In 2004, a commercial for Kingdom Hearts: Chain of Memories came across my TV, exposing me to the series and more importantly, to the first game’s theme song, “Simple and Clean”. An infectious track, “Simple and Clean” burrowed it’s way into my ears and stayed there for months and months, until I finally got my hands on the Game Boy Advance title by way of a friend in early 2005. For a long while, the song was my everything, as it was for most players of the early Kingdom Hearts titles; looking back, it isn’t hard to see why it’s inhabited the collective conscience of a generation since day one. Utada Hikaru’s beautiful vocals calling out with words about a simple, peaceful love, and a chorus so iconic that you could call it out in a room full of strangers and get at least one response (I don’t recommend doing this), “Simple and Clean” is so good it could have topped Pop charts for weeks when the game first dropped in 2002.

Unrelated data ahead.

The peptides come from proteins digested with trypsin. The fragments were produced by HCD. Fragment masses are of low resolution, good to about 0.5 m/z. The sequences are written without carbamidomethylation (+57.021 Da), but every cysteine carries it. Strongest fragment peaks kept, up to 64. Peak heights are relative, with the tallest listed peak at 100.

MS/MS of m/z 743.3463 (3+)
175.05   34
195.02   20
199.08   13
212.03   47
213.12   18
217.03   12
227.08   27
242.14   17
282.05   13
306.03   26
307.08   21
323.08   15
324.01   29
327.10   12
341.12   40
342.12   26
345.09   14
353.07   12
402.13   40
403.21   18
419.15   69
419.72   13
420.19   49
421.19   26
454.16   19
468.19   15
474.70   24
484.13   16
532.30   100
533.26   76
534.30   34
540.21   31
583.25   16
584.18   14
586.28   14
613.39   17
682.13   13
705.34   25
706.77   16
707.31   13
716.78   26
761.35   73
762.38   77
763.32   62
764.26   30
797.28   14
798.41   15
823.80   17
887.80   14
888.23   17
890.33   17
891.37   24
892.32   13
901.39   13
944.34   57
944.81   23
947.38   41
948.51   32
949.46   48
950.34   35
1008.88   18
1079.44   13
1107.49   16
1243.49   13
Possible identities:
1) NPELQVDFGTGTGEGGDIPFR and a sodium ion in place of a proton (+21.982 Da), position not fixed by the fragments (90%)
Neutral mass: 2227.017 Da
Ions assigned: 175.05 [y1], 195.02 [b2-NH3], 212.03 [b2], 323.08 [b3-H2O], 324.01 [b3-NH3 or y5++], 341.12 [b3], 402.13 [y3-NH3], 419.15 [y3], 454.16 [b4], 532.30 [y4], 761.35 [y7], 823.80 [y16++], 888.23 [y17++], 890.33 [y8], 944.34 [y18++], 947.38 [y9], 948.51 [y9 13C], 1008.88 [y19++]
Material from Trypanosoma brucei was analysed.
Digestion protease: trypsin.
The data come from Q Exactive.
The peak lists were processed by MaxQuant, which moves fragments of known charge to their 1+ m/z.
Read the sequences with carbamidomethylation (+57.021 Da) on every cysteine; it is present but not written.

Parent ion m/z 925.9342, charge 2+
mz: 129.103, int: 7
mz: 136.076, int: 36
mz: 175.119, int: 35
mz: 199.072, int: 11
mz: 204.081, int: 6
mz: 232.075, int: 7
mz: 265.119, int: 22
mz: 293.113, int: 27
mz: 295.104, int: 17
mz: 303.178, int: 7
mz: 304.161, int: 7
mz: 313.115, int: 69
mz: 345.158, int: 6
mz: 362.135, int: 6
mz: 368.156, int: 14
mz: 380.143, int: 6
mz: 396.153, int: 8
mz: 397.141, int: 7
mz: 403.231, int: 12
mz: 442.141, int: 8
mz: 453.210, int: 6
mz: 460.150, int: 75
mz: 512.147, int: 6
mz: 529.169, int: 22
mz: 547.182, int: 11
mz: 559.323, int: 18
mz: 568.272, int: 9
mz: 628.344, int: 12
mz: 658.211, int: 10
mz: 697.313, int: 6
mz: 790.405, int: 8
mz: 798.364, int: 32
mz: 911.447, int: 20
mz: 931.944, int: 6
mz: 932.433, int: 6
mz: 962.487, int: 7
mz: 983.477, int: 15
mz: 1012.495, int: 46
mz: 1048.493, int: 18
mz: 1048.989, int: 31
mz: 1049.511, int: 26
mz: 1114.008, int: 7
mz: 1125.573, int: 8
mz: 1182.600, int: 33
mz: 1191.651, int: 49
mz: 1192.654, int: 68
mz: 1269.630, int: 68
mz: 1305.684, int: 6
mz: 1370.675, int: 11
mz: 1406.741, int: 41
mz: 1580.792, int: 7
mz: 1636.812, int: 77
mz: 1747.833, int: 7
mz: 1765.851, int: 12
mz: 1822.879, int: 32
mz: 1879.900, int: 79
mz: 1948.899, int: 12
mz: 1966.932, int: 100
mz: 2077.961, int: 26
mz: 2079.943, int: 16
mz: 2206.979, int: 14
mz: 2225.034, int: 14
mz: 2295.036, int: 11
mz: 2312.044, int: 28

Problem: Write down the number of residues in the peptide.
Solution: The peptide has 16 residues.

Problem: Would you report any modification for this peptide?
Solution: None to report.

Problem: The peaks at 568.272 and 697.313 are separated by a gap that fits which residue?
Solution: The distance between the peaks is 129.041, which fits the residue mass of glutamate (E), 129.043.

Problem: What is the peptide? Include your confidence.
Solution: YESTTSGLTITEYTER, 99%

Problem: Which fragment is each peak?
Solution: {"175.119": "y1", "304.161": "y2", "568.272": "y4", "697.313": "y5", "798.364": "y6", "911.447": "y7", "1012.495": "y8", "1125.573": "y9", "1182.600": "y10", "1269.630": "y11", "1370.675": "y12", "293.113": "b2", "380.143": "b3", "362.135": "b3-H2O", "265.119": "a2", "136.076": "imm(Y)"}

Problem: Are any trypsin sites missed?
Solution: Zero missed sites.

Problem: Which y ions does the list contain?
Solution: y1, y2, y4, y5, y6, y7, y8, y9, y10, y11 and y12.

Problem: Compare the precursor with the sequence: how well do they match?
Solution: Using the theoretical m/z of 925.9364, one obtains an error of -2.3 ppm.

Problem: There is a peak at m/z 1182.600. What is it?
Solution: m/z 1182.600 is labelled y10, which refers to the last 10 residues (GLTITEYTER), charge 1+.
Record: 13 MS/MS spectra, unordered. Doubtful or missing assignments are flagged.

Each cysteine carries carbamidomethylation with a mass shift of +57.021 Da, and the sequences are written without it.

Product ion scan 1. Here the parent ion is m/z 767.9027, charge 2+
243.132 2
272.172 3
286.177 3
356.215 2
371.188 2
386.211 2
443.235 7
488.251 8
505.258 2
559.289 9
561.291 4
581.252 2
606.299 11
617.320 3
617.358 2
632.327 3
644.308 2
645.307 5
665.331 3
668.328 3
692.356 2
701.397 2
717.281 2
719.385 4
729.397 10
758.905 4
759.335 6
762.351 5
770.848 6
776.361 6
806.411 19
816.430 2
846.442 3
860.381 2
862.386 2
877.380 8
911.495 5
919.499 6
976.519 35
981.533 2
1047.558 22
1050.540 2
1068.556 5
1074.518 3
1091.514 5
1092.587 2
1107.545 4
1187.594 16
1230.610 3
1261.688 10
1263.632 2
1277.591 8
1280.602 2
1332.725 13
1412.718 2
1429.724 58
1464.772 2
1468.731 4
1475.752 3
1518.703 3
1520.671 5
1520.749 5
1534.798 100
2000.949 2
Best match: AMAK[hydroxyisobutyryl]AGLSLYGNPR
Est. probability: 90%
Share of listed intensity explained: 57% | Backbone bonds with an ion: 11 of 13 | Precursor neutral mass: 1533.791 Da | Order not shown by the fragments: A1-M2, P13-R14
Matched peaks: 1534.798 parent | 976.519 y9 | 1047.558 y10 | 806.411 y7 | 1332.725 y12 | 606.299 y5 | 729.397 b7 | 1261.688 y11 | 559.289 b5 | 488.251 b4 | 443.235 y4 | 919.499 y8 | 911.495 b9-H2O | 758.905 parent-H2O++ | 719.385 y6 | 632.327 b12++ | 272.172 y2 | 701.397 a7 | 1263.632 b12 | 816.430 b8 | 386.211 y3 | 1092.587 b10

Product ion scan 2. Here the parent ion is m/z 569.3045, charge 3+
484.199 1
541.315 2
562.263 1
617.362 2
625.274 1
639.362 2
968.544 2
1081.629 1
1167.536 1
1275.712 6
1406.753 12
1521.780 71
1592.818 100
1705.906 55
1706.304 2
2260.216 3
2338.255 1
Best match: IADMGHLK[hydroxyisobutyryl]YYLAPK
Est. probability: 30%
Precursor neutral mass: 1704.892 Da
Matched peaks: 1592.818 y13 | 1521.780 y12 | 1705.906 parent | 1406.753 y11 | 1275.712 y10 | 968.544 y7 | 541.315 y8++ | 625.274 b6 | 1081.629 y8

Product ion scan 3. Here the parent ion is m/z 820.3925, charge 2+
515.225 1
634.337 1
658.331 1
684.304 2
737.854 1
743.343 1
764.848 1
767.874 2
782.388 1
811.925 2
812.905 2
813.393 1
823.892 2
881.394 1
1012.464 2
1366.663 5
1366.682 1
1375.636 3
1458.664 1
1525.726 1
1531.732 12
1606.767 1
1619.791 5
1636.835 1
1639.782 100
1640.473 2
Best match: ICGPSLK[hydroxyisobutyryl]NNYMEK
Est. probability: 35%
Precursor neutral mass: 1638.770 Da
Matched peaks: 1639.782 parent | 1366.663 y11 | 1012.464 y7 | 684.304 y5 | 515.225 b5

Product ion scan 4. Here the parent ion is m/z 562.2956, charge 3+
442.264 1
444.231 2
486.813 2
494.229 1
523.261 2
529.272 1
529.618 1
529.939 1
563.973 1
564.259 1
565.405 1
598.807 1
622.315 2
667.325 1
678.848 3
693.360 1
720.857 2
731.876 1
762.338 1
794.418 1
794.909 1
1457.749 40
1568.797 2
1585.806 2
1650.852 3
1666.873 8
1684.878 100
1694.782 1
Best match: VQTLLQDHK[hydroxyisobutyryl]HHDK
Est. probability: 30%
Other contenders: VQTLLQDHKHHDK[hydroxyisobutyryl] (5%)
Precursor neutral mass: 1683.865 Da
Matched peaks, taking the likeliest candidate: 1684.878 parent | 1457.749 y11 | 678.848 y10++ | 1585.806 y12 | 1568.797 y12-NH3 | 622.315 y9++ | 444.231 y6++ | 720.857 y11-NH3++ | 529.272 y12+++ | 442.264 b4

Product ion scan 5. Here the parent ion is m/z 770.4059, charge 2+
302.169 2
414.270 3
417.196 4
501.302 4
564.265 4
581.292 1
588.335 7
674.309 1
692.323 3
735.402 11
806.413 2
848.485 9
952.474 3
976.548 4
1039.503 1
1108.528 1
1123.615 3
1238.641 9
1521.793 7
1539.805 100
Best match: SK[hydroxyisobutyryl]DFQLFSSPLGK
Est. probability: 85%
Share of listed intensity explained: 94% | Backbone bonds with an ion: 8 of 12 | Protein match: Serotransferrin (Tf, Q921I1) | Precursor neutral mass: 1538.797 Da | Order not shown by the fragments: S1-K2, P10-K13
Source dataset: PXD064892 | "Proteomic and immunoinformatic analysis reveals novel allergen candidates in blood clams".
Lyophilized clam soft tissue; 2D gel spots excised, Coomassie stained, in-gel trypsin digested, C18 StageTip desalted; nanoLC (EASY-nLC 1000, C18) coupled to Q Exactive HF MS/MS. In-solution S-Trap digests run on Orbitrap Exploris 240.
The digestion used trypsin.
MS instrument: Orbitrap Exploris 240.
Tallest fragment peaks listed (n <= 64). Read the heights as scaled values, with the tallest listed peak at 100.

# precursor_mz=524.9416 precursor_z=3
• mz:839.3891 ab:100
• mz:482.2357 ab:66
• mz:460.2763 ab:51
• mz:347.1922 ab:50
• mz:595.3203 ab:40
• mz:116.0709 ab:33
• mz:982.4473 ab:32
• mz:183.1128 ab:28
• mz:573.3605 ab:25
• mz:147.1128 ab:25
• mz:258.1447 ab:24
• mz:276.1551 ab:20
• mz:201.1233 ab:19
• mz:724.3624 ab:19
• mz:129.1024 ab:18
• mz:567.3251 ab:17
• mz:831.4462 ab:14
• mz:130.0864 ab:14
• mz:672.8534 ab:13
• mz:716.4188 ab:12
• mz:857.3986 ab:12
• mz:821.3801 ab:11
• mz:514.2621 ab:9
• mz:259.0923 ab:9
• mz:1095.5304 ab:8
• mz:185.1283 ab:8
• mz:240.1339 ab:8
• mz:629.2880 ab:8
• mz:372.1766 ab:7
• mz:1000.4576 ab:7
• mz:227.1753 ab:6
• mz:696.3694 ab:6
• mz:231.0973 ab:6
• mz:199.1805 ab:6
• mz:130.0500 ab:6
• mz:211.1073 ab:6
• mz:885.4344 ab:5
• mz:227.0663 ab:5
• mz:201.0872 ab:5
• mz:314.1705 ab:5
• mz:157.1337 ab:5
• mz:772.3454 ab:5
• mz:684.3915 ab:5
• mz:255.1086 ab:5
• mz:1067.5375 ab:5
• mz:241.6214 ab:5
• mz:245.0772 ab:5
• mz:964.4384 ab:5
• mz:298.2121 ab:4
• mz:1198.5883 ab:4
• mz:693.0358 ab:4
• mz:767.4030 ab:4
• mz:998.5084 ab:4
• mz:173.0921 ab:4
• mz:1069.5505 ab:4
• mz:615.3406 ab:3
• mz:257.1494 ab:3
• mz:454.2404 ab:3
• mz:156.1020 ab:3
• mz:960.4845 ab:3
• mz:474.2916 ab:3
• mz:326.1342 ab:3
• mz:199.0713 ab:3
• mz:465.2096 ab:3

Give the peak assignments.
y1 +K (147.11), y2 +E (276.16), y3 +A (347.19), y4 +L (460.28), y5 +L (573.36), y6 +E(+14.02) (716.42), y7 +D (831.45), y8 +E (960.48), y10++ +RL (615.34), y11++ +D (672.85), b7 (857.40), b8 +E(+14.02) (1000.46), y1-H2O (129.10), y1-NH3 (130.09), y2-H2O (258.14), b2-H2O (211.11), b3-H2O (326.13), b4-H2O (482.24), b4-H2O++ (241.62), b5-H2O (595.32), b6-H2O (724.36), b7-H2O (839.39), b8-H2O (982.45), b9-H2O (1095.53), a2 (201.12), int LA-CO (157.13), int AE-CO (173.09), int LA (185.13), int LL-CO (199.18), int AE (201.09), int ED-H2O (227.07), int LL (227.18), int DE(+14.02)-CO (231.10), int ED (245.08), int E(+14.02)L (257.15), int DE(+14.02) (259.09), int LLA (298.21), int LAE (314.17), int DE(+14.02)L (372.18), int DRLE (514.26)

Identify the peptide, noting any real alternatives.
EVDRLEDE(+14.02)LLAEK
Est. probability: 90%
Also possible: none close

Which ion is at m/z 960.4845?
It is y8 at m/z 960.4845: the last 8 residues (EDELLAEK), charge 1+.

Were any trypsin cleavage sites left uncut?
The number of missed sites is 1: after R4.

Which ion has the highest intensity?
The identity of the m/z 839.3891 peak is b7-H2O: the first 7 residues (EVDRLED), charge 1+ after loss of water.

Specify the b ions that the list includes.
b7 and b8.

As excellent as “Simple and Clean” is, though, it is dwarfed in terms of quality by the theme song to Kingdom Hearts II, “Sanctuary”. Continuing the trend of the first game, Utada was tapped once more to lend her voice to a song about love, although in a much more complex song altogether. While it’s predecessor is fittingly simple in it’s production – it’s essentially carried by it’s melody over an R&B beat – KH II‘s theme is incredibly layered. From the bed of the song itself – an alternating drum pattern with a moving bassline over it – to the electronic elements, and the repetition of the reversed lyric “I need more affection than you know”, “Sanctuary” is a borderline masterpiece.
This isn’t to discredit the quality or cultural impact of “Simple and Clean”; there’s a reason it’s constantly being covered by fans and remixed to promote newer entries in the series. Next to series protagonist Sora, it might be the most recognizable thing about Kingdom Hearts as a franchise, and as far as theme songs go, it’s rare to come across one better. However, as good as it is, “Sanctuary” is that much better. It’s the total package, musically, and the version of it that plays at the end of Kingdom Hearts II as well as sequels 358/2 Days and Dream Drop Distance is somehow even better. It’s better not only as a theme song but as a piece of music in general — and I’ll fight anybody on that.